As the eldest Lyon son, Andre, on “Empire,” Trai Byers plays just one of many people scheming for the top spot at his father’s multimillion-dollar record label. But the Yale School of Drama grad’s portrayal is about more than just a hunger for power; he also tackles issues surrounding bipolar disorder, estrangement, and grief. Here, he chats about his audition prep, finding his way into characters, and his personal favorite biopic performance.
What has playing Andre Lyon on ‘Empire’ added to your acting toolbox?
Subtlety. Great subtlety. I think in all three seasons, but especially the first two, Andre is the numbers guy. He’s not a singer, he’s not a rapper, he’s not really in the business, outside of making everything go. He’s the behind-the-scenes guy. It calls for a different approach…. With [my] theater background, I was used to playing a character out loud, whoever I was playing. And Andre, because he’s not the type of character who wears his feelings on his sleeve—he’ll try to curry his father’s favor a lot, but that’s the most emotional he gets outside of the tragedy that happens to him, his wife, and his kids—it’s been exciting to play him in a more subtle way, more subtle than I’ve played any [other character]. It helped me get in tune with his identity even more.
How do you typically prepare for an audition?
I work a lot with music. I’ll try and find a piece that I think elaborates on what it is that I’m trying to express. I don’t try to think about what a casting director or director, whomever I’m meeting, what they want versus what it is that I’ve created. They’ll tell me what they want and we’re able to collaborate.
What advice would you give your younger self?
It’s OK to be still at times when you see things moving around you at a faster pace than you feel you’re allowed to go. It’s all a part of the design, it’s all part of the plan with regard to your journey and your being prepared, whether you know it or not, to be your greatest self when it’s time to step up to bat.
What was your first headshot like?
[It was in] black and white. I didn’t know the difference between a theater picture and I guess a film and television picture. Ever since I wanted to be an actor, I wanted to be in movies, so I didn’t know the difference. I just took a shot with anybody who would shoot me. I had on a jersey, I was about 12 or 13 years old. Fresh face, buck teeth. It was pretty embarrassing, but I’m proud of it. I was a kid, so there you go.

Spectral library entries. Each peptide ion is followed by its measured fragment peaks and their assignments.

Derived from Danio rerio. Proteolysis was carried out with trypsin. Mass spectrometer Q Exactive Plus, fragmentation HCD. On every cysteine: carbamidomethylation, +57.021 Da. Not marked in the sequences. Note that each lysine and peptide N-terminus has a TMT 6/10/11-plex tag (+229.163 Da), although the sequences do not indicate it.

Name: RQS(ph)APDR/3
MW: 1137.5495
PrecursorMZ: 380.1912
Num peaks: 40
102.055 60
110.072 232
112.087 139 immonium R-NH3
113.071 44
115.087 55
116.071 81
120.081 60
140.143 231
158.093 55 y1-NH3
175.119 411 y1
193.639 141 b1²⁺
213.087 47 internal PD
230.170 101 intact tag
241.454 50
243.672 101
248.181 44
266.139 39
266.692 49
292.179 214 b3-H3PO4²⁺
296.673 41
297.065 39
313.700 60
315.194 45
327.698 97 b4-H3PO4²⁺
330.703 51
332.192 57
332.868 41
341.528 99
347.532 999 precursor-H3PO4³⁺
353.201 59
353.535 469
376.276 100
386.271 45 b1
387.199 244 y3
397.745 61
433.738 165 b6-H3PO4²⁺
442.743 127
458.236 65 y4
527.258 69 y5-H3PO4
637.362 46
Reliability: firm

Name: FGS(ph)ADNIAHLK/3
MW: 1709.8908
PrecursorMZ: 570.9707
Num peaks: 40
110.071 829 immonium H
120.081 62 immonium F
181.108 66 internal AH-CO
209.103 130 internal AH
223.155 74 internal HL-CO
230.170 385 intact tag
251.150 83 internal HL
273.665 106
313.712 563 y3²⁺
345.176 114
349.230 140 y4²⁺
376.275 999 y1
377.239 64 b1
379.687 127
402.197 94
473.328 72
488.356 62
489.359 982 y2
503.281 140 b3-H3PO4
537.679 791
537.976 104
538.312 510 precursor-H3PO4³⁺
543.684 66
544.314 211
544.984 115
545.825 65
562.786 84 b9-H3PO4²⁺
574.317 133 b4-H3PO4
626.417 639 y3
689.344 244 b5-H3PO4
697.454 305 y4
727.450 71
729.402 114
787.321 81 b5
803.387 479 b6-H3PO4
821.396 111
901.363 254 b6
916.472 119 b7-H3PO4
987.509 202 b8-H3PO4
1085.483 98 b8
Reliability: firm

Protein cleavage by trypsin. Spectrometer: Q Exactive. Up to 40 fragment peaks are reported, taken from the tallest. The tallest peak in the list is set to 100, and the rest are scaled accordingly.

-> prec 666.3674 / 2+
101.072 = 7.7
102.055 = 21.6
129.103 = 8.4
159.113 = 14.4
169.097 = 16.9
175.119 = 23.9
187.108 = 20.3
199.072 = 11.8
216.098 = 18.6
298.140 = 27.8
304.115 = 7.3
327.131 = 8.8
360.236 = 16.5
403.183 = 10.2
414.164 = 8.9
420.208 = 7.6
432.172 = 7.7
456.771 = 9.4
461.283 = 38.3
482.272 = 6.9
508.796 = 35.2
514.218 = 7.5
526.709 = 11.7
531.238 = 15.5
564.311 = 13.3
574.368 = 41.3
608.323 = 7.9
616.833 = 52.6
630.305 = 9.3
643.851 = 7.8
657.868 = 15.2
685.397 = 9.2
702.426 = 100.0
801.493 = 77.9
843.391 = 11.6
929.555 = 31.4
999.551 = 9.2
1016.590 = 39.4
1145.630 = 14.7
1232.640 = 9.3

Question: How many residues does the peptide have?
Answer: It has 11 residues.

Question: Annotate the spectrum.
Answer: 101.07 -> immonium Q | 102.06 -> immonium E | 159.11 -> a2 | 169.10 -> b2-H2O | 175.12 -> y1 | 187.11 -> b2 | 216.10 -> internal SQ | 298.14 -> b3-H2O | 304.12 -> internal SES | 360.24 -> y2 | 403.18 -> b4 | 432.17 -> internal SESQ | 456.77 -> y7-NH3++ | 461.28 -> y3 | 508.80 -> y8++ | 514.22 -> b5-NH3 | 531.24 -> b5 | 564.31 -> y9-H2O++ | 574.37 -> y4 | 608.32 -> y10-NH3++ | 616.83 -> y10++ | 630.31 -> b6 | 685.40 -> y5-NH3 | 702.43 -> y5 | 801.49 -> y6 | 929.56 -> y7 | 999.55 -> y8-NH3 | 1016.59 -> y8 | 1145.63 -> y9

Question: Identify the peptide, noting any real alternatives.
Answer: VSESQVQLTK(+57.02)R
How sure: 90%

How did you get your Equity and/or SAG-AFTRA card?
I got my Equity just by going to school. I went to Yale School of Drama for grad school and at the end of a student’s time there, we’ve understudied a number of repertory roles—sometimes we get to play those repertory roles—and that all counts toward our Equity. So by the time we graduate, we’re able to just buy in and go work. I went straight to film and TV [after I graduated]. “I wanna be on the big screen! I want my momma to see me.” [Laughs]
[My SAG-AFTRA card], I got out of school. My first gig, [which] I booked before I graduated, was on “All My Children,” and then I did a few different indies, another television show, “90210.” I won’t say it was easy more than I’ll say it was part of my journey. I was fortunate enough to get the roles that got me into the union. There are so many people who say, “You shouldn’t join the union because they take away from the nonunion pieces that can give you experience to get you ready to the union roles.” I wanted to jump in, I wanted to play with whomever would let me play.
What is your worst audition story?
“Empire.” I was in the testing stages and generally, people go before the network to test, but we made a tape for the network. But right before I went to make the tape, I had a conversation with Lee Daniels. I was ready to go in, I had my take, and Lee just gave me so many notes on top of what I’d prepared that I felt like it wasn’t my piece anymore. It was like, OK, OK, I want to do what he’s telling me to do because I trust him. I think he’s a genius, so alright. Fine. I’ll take that and run with it. I went in and it was terrible. I bombed the audition. But lucky for me—or I should say the blessing in that situation—when they got to my segment, the volume cut out, so I had to do it again. This time I didn’t have Lee. Nothing against Lee! I love Lee, he’s great. It’s just for that audition, I needed to go in my way. I prepped, I prayed, I felt like I had the angels with me. I went in, did my piece, and I got the job, that day or the next day. It becomes really technical when you try and put a different take, a different spin on your work. I really learned a big lesson there that, yeah, the collaboration is real, but it has to live in your body. It can’t just be the words or something somebody else wants to see.
What special skills do you have listed on your résumé?
I tap dance!
What movie should every actor see?
I continue to watch “To Kill a Mockingbird.” I love Gregory Peck. I watch “Malcolm X” on repeat because I think that the evolution that Denzel [Washington] went through, from Malcolm Little to Malcolm X to El-Hajj Malik El-Shabazz, is amazing. I think it’s one of the best performances in a biopic because it gets the entirety of the man through all [his] different movements. It’s important to watch that evolution process. I love “Rocky” because I enjoy the fact that Sylvester Stallone could create a character for himself, create a career for himself, and be a great writer, a great director, and a really great actor. Different movies for different reasons. You can take those three and really learn something and inspire yourself to take this journey.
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